If you’re a distributed ledger or blockchain true believer, take a deep breath. And maybe sit down. This won’t be comfortable. Or boring.
One of Australia’s Big Four banks, ANZ, says it’s run ruler over the supposedly transformative technology and, to put it mildly, it’s neither impressed or convinced of the promise of a revolution in trusted transactions is just around the corner.
“Blockchain has been the darling of the tech world for some time and increasingly so over the medium term, perhaps in part pushed by scorned crypto fanatics grasping for some justification of their obsession in the wake of the bitcoin collapse,” argues Maria Bellmas, ANZ Institutional’s associate director, trade and supply chain product.
“Sold as a solution to all of life’s problems, blockchain offers a ton of legitimate solutions for businesses – but raises just as many questions,” Bellmas continues, before delivering one the most compelling reality checks on tech vendor spin and call outs on solutions desperate for a problem.
The crux of Bellmas’ argument – and the ANZ notes it’s her individual view, even though it made it public – is that while blockchain has real and demonstrable benefits in specific situation many projects or problems “do not necessarily need it and are better off using existing good old databases and technology solutions.”
So, with blockchain vendor hype at an all time high, especially in the financial services sector, ANZ have let loose a big corporate blockchain debunker that navigates, in plain English and good humour, when a daggy old database might do the job just as well as a distributed ledger.
It’s certainly worth a potted tour.
Call it how you see it …
“The reality is a lot of the problems blockchain projects attempt to fix have already been solved by existing technologies,” Bellmas argues, adding that “in many cases, a regular database can solve for the problem with more reliability and for much less cost than blockchain.”
A regular database? Like the one the DBA reckons does that stuff already? These ANZ types really are party poopers, despite their profession of belief in Agile. Someone’s always gotta take a pin to the balloon.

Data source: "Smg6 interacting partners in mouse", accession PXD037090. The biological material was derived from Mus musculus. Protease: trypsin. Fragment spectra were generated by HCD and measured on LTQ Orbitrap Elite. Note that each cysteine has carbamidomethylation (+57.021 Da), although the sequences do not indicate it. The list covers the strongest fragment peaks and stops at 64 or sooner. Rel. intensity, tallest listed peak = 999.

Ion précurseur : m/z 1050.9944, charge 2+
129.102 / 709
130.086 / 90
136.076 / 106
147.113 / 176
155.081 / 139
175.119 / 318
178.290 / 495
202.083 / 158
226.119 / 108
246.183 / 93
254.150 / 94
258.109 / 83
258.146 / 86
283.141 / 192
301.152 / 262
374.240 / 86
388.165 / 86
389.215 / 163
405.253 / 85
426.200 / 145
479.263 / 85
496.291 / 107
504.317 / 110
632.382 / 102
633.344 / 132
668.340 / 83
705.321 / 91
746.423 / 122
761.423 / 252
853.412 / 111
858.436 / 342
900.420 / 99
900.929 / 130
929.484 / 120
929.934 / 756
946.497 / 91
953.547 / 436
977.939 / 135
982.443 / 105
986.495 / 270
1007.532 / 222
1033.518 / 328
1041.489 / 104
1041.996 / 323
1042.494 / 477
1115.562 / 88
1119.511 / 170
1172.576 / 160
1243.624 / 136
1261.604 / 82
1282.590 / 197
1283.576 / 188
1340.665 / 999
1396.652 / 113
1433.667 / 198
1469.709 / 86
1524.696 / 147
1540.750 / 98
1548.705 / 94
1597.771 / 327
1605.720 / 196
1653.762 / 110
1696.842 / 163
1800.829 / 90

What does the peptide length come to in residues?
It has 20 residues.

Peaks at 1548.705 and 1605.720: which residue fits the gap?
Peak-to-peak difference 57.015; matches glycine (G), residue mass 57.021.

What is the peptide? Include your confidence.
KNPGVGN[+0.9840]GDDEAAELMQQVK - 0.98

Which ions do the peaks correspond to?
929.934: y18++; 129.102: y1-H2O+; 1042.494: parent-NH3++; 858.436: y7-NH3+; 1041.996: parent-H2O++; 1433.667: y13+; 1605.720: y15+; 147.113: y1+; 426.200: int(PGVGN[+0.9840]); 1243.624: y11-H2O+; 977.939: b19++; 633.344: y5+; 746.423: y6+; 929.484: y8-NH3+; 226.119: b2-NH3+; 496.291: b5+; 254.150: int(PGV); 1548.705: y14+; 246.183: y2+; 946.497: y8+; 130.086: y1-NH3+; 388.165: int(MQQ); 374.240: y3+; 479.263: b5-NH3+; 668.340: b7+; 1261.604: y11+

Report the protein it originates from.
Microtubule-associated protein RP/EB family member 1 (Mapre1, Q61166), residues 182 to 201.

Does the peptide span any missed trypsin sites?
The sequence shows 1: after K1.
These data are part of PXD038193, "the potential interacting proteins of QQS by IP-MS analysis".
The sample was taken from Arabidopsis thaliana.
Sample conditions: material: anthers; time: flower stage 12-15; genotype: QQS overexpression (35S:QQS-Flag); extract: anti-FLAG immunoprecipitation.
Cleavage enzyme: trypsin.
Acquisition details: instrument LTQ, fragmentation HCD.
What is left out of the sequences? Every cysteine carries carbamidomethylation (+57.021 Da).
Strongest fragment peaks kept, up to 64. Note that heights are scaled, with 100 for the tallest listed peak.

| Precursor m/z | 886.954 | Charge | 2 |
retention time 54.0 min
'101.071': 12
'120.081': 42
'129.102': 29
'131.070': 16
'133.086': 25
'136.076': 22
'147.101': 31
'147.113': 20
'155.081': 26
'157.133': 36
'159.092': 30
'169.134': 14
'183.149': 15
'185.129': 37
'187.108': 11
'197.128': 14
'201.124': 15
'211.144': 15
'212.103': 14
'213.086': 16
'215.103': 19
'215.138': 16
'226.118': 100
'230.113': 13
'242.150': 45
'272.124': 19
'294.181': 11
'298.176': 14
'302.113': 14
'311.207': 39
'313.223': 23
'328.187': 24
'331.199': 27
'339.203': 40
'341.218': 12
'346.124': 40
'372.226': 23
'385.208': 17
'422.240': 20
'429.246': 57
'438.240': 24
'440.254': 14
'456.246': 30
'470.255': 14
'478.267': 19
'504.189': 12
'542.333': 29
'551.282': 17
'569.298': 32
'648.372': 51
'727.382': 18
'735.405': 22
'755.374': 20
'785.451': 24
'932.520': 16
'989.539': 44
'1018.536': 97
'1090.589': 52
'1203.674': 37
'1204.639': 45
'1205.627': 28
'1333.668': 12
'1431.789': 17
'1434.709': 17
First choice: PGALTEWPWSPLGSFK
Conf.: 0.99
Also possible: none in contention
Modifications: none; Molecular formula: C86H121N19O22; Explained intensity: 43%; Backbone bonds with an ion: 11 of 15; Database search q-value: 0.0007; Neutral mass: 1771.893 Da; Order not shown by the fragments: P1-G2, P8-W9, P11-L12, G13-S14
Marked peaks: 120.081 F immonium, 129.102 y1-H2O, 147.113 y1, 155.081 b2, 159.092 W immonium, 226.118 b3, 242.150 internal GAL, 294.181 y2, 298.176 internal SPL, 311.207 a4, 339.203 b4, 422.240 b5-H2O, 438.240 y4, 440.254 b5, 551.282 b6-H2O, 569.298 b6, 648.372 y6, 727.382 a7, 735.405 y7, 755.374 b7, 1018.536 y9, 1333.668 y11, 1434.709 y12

Take this sublime embodiment of negative thinking.
“Blockchain has only been available in recent times and its scalability is yet to be proven. Some databases offered by leading technology providers have been in the market for years and have a proven record of processing millions of transactions per day without failure,” Bellmas says.
“Companies therefore need to do a thorough exercise to analyse the problem they are trying to fix and assess if blockchain really is the technology that best fits the solution.”
Next she’ll be saying it burns to much power and is computationally inefficient.
When it works …
Of course, ANZ isn’t saying that blockchain is a complete dud, it’s just that its uses might be more specialised than general. And, when there are specialised needs a special technology can crack that nut.
“Don’t peg us as philistines; blockchain is a technology with a huge number of benefits and it is particularly proving useful in the trade finance space,” says Bellmas.
“ANZ is one of seven banks participating in the eTradeConnect in Hong Kong, an innovative project led by the Hong Kong Monetary Authority which makes use of blockchain technology.”
She adds that ANZ Banking Services Domain Lead, Nigel Dobson has stated that eTradeConnect is “an endorsement not only of the technology but also a broad digitisation strategy within the trade finance world, which is overdue.”
Even so, that’s counterbalanced with this observation.
“The truth is blockchain is not the solution for every project that needs a database. A 2018 study out of China showed despite the plethora of blockchain-related projects entering the market, 92 per cent failed – and did so in an average of just over a year.”
Positive non-use cases
Bellmas also points to the example “of a global project not using blockchain is the recently announced Trade Information Network (TIN), a transformational trade information exchange hub based on open architecture that acts as a trusted registry of purchase order and invoice flows across the end-to-end supply chain."
She argues the TIN, which ANZ has a stake in “tries to solve the lack-of-standardisation problem currently in global trade finance.”
“It has the potential to be the first inclusive global multi-bank, multi-corporate network in trade finance, aiming to achieve a utility much as SWIFT does with payments.”
Not led by the nose
It looks like a matter of horses for courses for ANZ, despite its happy clapping on all things agile.
One thing’s for sure: banks are starting to call the tune to vendors rather than the other way around. That may not be a bad thing either,
Here’s the NIST flowchart ANZ referenced as a course of blockchain decisioning: